Wood-plastic composites (WPCs) are one of the fastest growing construction components in the wood composites industry. Their popularity is due to low maintenance, high durability, and resistance to termites and other insect attacks. However their widespread usage has been limited due to their high cost in production and in some instances low strength.
Kenaf (Hibiscus cannabinus), is a plant in the Malvaceae family. Kenaf is cultivated for its fibre in India, Bangladesh, United States of America, Indonesia, Malaysia, South Africa, Viet Nam, Thailand, parts of Africa, and to a small extent in southeast Europe.
The present study focused on assessing the suitability of kenaf core fraction (about 65%of the whole stem of the plant) in powder form as filler material. Kenaf powder, processed from its core fibre, has been shown to offer one potential solution to the increasing scarcity of traditional filler materials. Kenaf stems contain two distinct fibre types, bast and core. Dosing with maleic-anhydride-modified polypropylene (MAPP) in the right amount displayed not only to bridge the interface between the ground kenaf core (GKC) and plastic in the present WPCs, improving stress transfer and increasing their strength and stiffness, but also allow a higher filler loading. Reducing the amount of plastic and increasing the amount of GKC, without sacrificing strength, stiffness or durability, would result in greener WPC products.Researchers examined the possibility of replacing sawdust with GKC and measured the mechanical properties of the resulting composites. They also looked at the effect of increasing maleic-anhydride-modified polypropylene (MAPP) dosage. Material preparation included GKC drying followed by high intensity blending with polypropylene (PP), coupling agents (MAPP) pellets, and feeding this into a counter-rotating twin-screw extruder for compounding. Compounded blends were then fed to an injection-moulding machine to produce boards of dimensions 153mm x 153mm x 3mm. Specimens were cut from the boards for tensile and bending tests in five replicates. GKC formulation gave the highest average tensile strength, modulus of rupture and modulus of elasticity.
InLight study: insights into chemical processes using light
05.12.2016 | Fraunhofer-Institut für Lasertechnik ILT
Physics, photosynthesis and solar cells
01.12.2016 | University of California - Riverside
In recent years, lasers with ultrashort pulses (USP) down to the femtosecond range have become established on an industrial scale. They could advance some applications with the much-lauded “cold ablation” – if that meant they would then achieve more throughput. A new generation of process engineering that will address this issue in particular will be discussed at the “4th UKP Workshop – Ultrafast Laser Technology” in April 2017.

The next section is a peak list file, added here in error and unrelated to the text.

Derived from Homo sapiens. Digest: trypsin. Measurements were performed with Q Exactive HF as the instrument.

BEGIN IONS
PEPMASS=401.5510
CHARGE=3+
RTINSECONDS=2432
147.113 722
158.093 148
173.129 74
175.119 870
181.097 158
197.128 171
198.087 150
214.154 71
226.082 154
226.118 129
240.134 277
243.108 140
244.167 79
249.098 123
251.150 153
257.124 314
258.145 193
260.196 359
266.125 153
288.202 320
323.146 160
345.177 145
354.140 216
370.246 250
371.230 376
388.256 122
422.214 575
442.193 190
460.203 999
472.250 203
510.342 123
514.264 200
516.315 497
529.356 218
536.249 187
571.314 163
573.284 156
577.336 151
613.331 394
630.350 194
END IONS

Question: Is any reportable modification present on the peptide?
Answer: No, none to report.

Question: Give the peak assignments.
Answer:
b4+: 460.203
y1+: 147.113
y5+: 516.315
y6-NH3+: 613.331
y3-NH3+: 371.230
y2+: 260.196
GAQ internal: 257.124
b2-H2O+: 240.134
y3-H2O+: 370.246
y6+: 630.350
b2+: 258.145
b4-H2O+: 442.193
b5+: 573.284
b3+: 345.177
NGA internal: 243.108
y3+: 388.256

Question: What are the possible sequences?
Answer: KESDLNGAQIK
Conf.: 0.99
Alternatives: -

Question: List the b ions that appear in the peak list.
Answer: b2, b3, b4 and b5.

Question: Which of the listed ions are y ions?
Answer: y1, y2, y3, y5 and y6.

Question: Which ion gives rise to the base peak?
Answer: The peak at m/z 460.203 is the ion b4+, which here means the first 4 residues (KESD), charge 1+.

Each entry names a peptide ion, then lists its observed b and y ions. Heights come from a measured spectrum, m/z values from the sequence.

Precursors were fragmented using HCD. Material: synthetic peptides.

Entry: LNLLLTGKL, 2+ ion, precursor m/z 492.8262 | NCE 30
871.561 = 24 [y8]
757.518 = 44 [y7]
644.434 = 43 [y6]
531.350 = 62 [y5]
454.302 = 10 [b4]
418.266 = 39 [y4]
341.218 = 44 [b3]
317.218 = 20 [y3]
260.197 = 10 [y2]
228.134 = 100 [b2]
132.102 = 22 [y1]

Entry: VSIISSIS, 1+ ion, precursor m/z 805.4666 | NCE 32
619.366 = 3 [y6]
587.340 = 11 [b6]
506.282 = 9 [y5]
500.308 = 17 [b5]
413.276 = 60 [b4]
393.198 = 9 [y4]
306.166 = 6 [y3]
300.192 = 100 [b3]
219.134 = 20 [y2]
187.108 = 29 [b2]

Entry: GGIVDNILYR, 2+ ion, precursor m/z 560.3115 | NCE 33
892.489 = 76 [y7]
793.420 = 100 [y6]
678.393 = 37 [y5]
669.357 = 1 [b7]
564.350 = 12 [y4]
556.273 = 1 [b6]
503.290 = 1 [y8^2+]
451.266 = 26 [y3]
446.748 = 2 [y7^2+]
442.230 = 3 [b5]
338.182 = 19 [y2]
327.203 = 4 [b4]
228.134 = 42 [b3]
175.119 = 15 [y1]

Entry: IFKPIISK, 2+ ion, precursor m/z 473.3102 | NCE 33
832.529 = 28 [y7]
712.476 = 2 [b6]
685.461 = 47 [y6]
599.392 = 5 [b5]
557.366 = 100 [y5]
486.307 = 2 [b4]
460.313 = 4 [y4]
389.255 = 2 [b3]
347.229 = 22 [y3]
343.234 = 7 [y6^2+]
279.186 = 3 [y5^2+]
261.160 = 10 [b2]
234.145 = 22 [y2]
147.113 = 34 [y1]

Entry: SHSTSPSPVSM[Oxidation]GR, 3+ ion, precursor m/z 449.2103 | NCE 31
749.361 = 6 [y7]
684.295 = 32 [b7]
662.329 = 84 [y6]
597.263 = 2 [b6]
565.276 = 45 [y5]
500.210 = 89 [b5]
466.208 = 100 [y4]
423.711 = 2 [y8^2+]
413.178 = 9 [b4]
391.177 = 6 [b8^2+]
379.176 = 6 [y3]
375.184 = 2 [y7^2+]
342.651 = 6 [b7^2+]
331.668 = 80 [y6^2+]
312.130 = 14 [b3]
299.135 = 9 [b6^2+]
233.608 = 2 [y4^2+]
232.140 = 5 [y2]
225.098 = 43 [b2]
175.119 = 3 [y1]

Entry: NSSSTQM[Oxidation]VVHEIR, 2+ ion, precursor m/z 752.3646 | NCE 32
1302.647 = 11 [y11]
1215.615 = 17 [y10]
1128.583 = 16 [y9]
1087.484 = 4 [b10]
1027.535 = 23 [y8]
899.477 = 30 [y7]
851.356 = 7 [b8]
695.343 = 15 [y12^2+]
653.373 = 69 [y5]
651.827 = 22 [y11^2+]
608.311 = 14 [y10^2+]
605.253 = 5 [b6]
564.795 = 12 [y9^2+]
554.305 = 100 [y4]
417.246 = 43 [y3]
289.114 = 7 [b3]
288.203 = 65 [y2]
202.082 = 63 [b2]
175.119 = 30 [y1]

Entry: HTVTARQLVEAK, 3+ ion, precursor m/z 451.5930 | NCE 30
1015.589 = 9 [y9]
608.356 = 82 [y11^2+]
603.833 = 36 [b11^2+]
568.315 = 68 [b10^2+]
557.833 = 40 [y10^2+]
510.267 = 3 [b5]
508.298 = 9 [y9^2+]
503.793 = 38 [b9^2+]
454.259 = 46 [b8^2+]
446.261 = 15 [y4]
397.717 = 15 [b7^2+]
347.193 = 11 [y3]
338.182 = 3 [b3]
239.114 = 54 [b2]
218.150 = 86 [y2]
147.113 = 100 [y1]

Even back in the 1990s, scientists were comparing materials processing with nanosecond, picosecond and femtosesecond pulses. The result was surprising:...
Have you ever wondered how you see the world? Vision is about photons of light, which are packets of energy, interacting with the atoms or molecules in what...
A multi-institutional research collaboration has created a novel approach for fabricating three-dimensional micro-optics through the shape-defined formation of porous silicon (PSi), with broad impacts in integrated optoelectronics, imaging, and photovoltaics.
Working with colleagues at Stanford and The Dow Chemical Company, researchers at the University of Illinois at Urbana-Champaign fabricated 3-D birefringent...
In experiments with magnetic atoms conducted at extremely low temperatures, scientists have demonstrated a unique phase of matter: The atoms form a new type of quantum liquid or quantum droplet state. These so called quantum droplets may preserve their form in absence of external confinement because of quantum effects. The joint team of experimental physicists from Innsbruck and theoretical physicists from Hannover report on their findings in the journal Physical Review X.
“Our Quantum droplets are in the gas phase but they still drop like a rock,” explains experimental physicist Francesca Ferlaino when talking about the...
The Max Planck Institute for Physics (MPP) is opening up a new research field. A workshop from November 21 - 22, 2016 will mark the start of activities for an innovative axion experiment. Axions are still only purely hypothetical particles. Their detection could solve two fundamental problems in particle physics: What dark matter consists of and why it has not yet been possible to directly observe a CP violation for the strong interaction.
The “MADMAX” project is the MPP’s commitment to axion research. Axions are so far only a theoretical prediction and are difficult to detect: on the one hand,...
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